Again – what is explicitly missing here? No one is asking Jesus who can or should get married. They are asking Him about a situation where a man that was already married to a woman wants to get a divorce, and Jesus gives them a reason why that situation is not acceptable. Jesus is just answering what was asked of Him, nothing more. To say otherwise would be comparable to me walking up to a pizza buffet and asking if there were any healthy pizza options on the buffet and then then going back to my table and telling my eating companions that they told me that I can never eat cheese again. You can’t just inject an answer into a situation when re-telling it later just because you think it is related.

“Now wait a minute” you might say “Jesus clearly said ‘what God has put together’ – so it is what God defines because it says He put it together that way!” That is mostly correct – God holds people to the vows that they take before him… even if those vows had nothing to do with what God commanded them to do. Remember good ‘ole Saul from the OT? He was always taking oaths before God that had no connection to any commandments from God, but then getting punished by God for not following through with them. Why is that? Did God ever make a commandment about killing your children for eating honey? No. The problem was that he made a vow to God to kill anyone that ate food and then broke it. This is how God views vows that we take before Him – no matter how good or crazy. Once we make those vows before Him, it is as if He put them together. So Jesus is saying that because you took the vow before God, it is as if He put it together and therefore you can’t break it.

But that still doesn’t change the fact that Jesus was referring to divorce as it pertains to a married heterosexual couple. The question of the definition of marriage was not asked of Him, nor did He say anything that directly impacts it. You have to take an implication out of that scripture to make it about the definition of marriage. How many cults have been created based on implications in scripture? A slippery slope to step out on.

So what we really see in the Bible at best is that humans decided to define marriage in Genesis. Maybe later on Jesus confirmed that God said part of that (Matthew 19:5), but it was still just a reason for getting married and not a definition of what it should look like. You can read implications of what God wanted into that, but I would caution you to do so with humility as you don’t want to get in the business of assuming you know everything about the mind of God.

Add to this the etymology of the word “marriage” itself. The first appearance of the word was around 1250 A.D. – well after Genesis was written. It is based on older words of other languages that ultimately trace back to the Latin word marītāre. This would place the timeline at about 800-700 B.C. as the beginnings of the word that we are saying originated in Genesis. So our dates are off if we say that there has been an unchangeable definition of the word “marriage” since the beginning of time (or the time the Bible was written if you do not subscribe to Young Earth Creationism). Of course the concept of what we now call marriage has been around for as long as there have been humans, but concepts are different that words.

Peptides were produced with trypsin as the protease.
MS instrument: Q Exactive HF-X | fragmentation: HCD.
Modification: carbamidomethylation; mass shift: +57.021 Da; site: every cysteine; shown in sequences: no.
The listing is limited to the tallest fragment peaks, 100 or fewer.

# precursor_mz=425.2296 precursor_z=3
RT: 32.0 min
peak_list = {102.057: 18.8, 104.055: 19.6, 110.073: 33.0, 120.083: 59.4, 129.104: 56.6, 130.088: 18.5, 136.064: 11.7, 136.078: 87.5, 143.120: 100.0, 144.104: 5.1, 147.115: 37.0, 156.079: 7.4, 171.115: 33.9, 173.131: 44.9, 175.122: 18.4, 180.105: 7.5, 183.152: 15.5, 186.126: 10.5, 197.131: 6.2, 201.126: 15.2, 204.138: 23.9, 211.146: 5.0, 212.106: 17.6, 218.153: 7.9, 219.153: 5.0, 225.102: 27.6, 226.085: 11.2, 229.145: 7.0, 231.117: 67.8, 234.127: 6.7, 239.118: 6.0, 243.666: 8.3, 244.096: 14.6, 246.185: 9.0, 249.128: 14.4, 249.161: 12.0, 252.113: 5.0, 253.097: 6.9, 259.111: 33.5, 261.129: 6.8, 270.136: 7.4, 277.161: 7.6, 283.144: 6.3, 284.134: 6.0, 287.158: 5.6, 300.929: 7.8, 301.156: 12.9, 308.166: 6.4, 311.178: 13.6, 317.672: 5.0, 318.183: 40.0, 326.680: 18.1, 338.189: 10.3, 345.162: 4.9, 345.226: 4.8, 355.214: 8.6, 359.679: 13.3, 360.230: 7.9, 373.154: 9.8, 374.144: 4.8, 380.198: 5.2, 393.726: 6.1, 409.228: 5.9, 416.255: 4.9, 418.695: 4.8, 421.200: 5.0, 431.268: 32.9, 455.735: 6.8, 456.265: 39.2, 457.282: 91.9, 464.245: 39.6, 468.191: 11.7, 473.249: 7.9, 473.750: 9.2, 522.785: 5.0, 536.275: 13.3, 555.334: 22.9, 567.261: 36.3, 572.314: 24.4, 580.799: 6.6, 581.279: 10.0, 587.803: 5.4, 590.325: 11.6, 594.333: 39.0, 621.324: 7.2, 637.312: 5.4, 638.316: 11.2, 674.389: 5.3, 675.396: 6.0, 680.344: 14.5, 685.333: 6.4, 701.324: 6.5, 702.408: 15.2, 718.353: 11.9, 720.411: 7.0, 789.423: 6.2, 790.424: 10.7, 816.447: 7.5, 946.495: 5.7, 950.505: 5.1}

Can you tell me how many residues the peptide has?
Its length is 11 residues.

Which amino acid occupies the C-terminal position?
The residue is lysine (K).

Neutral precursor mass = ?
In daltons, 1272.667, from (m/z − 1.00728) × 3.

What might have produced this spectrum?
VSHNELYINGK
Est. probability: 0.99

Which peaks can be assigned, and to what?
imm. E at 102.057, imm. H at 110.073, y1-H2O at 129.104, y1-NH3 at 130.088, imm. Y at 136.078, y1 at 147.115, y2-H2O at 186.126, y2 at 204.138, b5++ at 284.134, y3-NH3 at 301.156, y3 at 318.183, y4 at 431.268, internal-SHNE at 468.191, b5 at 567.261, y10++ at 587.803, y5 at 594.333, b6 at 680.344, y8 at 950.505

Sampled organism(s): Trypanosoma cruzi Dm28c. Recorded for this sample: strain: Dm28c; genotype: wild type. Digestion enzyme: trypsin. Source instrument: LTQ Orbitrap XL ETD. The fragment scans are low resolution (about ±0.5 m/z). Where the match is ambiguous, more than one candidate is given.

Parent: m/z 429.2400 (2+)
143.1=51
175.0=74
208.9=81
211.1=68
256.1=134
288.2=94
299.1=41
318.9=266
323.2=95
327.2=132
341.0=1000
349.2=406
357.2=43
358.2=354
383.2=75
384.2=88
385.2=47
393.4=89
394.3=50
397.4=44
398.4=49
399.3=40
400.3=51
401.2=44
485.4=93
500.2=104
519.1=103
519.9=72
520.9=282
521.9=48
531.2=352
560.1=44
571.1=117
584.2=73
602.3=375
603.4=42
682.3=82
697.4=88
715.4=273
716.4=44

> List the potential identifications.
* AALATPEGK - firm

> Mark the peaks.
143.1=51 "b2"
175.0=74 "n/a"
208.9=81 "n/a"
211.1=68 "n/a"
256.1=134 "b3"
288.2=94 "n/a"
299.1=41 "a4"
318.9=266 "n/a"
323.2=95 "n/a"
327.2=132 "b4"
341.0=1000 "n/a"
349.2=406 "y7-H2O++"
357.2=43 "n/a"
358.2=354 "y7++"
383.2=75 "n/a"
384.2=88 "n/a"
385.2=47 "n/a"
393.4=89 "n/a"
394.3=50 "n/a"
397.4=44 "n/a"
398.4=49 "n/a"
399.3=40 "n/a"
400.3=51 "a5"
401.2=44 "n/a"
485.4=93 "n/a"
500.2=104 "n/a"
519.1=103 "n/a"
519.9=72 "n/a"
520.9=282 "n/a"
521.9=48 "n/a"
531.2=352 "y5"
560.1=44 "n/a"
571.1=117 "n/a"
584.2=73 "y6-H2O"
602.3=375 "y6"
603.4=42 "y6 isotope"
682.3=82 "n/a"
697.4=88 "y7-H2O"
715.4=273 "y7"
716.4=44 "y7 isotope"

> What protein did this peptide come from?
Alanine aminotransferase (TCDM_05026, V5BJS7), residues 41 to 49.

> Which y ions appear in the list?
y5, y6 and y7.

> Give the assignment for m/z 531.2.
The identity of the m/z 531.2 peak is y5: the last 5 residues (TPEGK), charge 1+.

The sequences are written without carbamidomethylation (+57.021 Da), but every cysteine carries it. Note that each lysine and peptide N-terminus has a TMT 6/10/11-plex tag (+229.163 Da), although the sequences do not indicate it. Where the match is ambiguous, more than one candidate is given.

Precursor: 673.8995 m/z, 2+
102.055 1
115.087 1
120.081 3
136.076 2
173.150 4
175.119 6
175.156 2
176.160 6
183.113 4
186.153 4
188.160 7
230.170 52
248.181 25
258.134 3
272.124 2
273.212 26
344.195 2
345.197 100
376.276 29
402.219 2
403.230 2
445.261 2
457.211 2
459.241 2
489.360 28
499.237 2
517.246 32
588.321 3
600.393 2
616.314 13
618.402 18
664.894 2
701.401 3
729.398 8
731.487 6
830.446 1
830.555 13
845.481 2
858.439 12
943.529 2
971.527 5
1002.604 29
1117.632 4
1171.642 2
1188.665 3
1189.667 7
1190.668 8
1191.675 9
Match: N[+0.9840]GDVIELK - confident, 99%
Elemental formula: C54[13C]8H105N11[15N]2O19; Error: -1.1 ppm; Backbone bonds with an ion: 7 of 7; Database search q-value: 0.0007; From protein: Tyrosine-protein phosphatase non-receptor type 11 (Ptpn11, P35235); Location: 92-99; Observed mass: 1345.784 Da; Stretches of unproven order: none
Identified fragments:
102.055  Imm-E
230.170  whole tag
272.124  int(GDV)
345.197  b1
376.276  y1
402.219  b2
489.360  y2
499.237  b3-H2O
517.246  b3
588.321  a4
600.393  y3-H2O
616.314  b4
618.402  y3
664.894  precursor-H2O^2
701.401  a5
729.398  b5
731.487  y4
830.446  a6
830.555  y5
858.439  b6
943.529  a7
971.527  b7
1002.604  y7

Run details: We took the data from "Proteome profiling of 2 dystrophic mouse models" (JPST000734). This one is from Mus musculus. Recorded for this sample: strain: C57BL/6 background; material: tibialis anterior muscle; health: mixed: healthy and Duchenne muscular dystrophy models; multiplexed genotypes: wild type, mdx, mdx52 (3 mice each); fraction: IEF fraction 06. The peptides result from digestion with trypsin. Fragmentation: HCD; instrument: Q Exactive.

The point I am getting at is that the term “marriage” is our current English word for a socially-constructed concept that is defined by the culture we currently live in. Another important concept to consider is that not all cultures define this concept the same. And I am not just talking polygyny or even polyandry. In some cultures it is common for two or more males and two or more females to be married in group marriage (and not all of the relationships within these groups are heterosexual or one-sidedly monogamous). Many people like to talk like the concept of “marriage” is an absolute idea that can not be changed. But that is just not so when you take a global perspective on the issue. Of course, you might not care about all of this because these are not Christians practicing these marriage arrangements, or you could even say that they have no bearing on how a Christian should view marriage – and I would agree. But there are some out there that claim that marriage has always been between a man and at least one woman in every culture everywhere and because it is universal worldwide we can not change that definition. This is not a logically correct argument.

Even when you look at the history of the term just here in the United States – we used to not let biracial couples marry. At a certain point in history, we redefined marriage… and there is nothing saying that it is incorrect to do it again. Or for that matter that we have to redefine it again if we don’t want to. We have redefined marriage when needed and not redefined it when needed also. But to say that we never did therefore we never can is historically inaccurate.

It is also important to note that many of the cultures that practice group marriage never fell apart because of it, and many cultures that practiced strict adherence to monogamous heterosexual marriage still fell apart despite it. The notion that a nation will stand or fall based on it’s definition of marriage is not supported by historical cultural study.

metamodern-faith-avatarNone of this is meant to change your mind on marriage equality issues nor should it. But it should make you realize that you might have to change your reasoning for why you are against it. You can’t claim it is what God wants unless you also point out that your claim is based on an implication from several scriptures that is not directly there, and therefore you want to base societal norms on your interpretations of implications. It sounds scary to say it that way, and I doubt few will be that honest, but that is basically what it is. Sorry for the blunt card.